Raspberry – Rubus occidentalis

raspberry leaves
raspberry leaves

Botanical: Rubus occidentalis

Family: Rosaceae

Parts Used: leaves and root
Actions: Astringent, tonic, parturient
Common Names: American Black Raspberry, Blackcap, Black Raspberry, Purple Raspberry, Scotch Cap, Framboise Noire, Framboise Sauvage, Framboisier Noir, Framboisier de Virginie, Frambuesa Negra, Ronce, Ronce d’Occident, Ronce Occidentale, Thimbleberry, and Virginia Raspberry

Black Raspberry is an arching, erect, deciduous, armed shrub that grows about 6 to 9 feet tall with stems rooting at the tips. The plant is found growing in openings in deciduous woodlands, woodland borders, thickets, fence rows, overgrown vacant lots, power-line clearances in wooded areas, and partially shaded areas along buildings. The plant thrives best on deep, rich, well drained, sandy-loam soils well supplied with organic matter and with high moisture holding capacity.

The white flowers of the black raspberry have five petals and five sepals with several stamens and many pistils. Flowers are distinct in having long, slender sepals 6–8 mm long, more than twice as long as the petals. Each pollinates pistil turns into a fruitlet on the receptacle. This type of fruit is called an aggregate fruit. Fruits are round-shaped and are a 12–15 mm diameter clump of drupelets. It is edible, and has a high content of anthocyanins and ellagic acid. Fruit are yellowish white to red and purplish-black when ripe. Raspberries have the most ellagic acid compared to other foods.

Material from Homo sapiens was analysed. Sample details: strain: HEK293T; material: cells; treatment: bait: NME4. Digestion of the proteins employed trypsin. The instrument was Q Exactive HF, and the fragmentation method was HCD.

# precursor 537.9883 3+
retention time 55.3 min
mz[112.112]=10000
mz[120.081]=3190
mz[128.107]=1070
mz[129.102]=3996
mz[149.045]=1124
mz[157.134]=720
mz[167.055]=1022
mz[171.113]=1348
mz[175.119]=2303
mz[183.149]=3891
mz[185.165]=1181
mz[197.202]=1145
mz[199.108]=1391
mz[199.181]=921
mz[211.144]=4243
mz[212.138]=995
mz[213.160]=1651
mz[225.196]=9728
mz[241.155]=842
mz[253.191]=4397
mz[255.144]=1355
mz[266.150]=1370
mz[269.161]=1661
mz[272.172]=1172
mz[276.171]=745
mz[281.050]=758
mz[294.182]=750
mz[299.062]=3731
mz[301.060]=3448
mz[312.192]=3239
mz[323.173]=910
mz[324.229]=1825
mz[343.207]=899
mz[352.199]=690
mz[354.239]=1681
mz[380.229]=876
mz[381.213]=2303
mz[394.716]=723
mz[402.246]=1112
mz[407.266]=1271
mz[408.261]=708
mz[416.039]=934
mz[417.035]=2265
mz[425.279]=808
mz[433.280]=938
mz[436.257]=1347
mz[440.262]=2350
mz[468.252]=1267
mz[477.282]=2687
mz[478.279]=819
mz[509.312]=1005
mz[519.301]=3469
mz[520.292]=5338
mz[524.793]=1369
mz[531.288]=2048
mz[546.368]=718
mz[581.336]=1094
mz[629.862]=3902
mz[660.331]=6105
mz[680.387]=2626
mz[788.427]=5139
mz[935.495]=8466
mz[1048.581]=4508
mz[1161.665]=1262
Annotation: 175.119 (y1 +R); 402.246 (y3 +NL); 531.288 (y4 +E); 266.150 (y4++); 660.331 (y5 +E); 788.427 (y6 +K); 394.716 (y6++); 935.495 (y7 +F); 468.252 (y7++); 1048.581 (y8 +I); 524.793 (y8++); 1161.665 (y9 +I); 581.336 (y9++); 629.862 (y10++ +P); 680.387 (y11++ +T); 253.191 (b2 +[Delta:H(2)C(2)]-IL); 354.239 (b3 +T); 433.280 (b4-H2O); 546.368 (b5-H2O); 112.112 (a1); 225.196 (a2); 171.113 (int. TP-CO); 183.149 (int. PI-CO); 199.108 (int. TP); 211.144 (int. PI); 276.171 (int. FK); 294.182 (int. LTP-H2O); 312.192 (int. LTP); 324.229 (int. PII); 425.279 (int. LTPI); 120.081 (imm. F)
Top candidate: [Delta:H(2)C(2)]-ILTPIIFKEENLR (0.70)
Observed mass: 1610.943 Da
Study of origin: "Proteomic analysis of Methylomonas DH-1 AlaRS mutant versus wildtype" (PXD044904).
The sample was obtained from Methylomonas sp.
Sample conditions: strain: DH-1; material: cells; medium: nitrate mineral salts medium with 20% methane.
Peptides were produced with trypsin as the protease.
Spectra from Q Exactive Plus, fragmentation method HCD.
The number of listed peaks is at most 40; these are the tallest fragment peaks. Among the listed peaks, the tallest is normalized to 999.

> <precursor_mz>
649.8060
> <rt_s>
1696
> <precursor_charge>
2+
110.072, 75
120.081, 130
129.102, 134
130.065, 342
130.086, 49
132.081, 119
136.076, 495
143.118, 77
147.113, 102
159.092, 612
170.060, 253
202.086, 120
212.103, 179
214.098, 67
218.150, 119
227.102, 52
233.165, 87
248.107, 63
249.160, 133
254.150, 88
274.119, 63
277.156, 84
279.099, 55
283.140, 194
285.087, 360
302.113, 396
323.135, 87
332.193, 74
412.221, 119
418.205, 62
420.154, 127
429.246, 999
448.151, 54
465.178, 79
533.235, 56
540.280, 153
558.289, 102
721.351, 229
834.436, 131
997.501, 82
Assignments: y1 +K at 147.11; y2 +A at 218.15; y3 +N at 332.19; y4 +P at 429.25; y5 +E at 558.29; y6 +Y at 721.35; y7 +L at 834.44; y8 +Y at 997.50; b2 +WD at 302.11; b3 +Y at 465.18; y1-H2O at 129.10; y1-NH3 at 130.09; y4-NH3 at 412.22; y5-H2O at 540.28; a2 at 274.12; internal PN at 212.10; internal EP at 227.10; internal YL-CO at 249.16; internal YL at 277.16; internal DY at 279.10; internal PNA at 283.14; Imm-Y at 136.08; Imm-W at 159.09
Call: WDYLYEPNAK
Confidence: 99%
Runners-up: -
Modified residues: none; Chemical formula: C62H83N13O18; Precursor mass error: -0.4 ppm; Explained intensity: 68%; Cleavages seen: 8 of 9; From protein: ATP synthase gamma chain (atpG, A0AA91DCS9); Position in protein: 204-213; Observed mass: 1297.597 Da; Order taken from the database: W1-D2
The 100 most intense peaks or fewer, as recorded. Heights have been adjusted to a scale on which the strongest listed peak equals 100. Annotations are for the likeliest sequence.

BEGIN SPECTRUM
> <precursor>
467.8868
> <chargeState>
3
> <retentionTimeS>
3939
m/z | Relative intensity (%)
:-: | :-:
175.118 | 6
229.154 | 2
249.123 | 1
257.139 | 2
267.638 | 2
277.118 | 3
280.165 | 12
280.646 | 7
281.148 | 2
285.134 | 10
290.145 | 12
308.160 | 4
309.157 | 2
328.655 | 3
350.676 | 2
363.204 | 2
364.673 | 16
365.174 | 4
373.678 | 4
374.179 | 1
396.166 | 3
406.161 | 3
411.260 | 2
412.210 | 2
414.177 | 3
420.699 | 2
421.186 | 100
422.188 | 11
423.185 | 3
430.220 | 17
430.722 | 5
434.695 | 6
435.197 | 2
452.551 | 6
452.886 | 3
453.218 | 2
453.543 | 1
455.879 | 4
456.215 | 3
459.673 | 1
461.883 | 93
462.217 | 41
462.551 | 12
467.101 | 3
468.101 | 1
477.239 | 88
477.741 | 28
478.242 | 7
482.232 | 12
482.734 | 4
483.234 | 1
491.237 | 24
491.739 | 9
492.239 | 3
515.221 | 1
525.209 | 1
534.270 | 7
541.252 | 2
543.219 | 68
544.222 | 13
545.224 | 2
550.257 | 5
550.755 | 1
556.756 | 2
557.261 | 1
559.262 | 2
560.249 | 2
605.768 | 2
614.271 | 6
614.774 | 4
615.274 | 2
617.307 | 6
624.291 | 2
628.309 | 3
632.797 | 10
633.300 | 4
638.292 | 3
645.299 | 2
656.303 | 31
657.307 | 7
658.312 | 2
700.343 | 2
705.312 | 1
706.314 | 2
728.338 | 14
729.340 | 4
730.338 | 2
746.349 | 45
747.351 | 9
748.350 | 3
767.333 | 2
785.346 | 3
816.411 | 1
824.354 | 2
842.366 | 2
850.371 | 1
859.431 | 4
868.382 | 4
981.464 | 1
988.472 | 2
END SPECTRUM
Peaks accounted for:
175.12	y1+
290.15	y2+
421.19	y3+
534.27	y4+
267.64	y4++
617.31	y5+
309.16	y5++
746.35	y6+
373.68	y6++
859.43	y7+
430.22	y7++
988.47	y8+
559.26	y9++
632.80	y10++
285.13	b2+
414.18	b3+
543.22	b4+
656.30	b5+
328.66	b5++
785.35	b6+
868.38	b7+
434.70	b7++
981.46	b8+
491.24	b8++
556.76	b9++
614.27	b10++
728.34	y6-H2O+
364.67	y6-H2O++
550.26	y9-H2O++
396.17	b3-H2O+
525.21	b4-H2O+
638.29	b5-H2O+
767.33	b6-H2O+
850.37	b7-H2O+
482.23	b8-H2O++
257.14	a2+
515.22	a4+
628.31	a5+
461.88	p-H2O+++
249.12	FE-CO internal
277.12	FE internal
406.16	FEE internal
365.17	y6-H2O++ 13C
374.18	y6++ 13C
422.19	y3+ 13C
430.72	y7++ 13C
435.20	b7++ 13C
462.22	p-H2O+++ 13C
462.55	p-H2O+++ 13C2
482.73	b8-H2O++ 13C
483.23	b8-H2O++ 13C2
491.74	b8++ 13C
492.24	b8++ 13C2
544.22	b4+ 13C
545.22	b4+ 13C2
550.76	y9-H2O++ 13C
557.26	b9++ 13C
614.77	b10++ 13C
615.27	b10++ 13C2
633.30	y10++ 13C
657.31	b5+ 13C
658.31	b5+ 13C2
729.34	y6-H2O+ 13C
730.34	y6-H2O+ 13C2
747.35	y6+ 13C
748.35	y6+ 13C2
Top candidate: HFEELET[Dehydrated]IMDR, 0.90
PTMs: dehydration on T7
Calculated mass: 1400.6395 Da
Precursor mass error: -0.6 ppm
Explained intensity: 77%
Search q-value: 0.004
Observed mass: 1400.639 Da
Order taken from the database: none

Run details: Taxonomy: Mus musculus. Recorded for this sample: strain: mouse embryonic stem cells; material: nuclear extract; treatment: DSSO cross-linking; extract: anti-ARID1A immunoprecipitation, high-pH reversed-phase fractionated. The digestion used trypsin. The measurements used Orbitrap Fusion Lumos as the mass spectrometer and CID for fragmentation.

They have a hollow center and the typical conical shape but are normally smaller than other colored raspberries. An occasional white bloom appears on the berries’ surface, but easily wipes away. Their deep purple almost black pigmentation is occasionally scattered with a touch of red. They are often more tart than sweet, and have a slight note of earth in their flavoring. Once ripe, they have a highly perishable shelf-life. Its delicious fruit is commonly used for making jam and pie, as well as providing cover and food for many species of animals.

Raspberry plants are easy to find in the wild. Gather the young leaves before the plant begins to flower or fruit.

Historically, raspberry leaf herbal cigarettes were introduced by the Indians. In addition to treatment, herbal cigarettes were also used in religious rituals and certain events. Raspberry leaf does not contain nicotine so it can be used as an alternative for those who want to stop smoking.

Traditional uses and benefits of Black Raspberry

  • Black raspberry root tea was also part of the traditional pharmacopeia for treatment of hemorrhaging and hemophilia.
  • Blackberry tea was mixed with whiskey to expel gas in South USA.
  • Juice of raspberry fruits was used to flavor medicines.
  • Tea from the roots to treat stomach ache in Kiowa and Apache Indians.
  • Roots are cathartic.
  • Decoction of the roots has been used as a remedy for gonorrhea, diarrhea and dysentery.
  • Root has been chewed in the treatment of coughs and toothache.
  • An infusion of the roots has been used as a wash for sore eyes.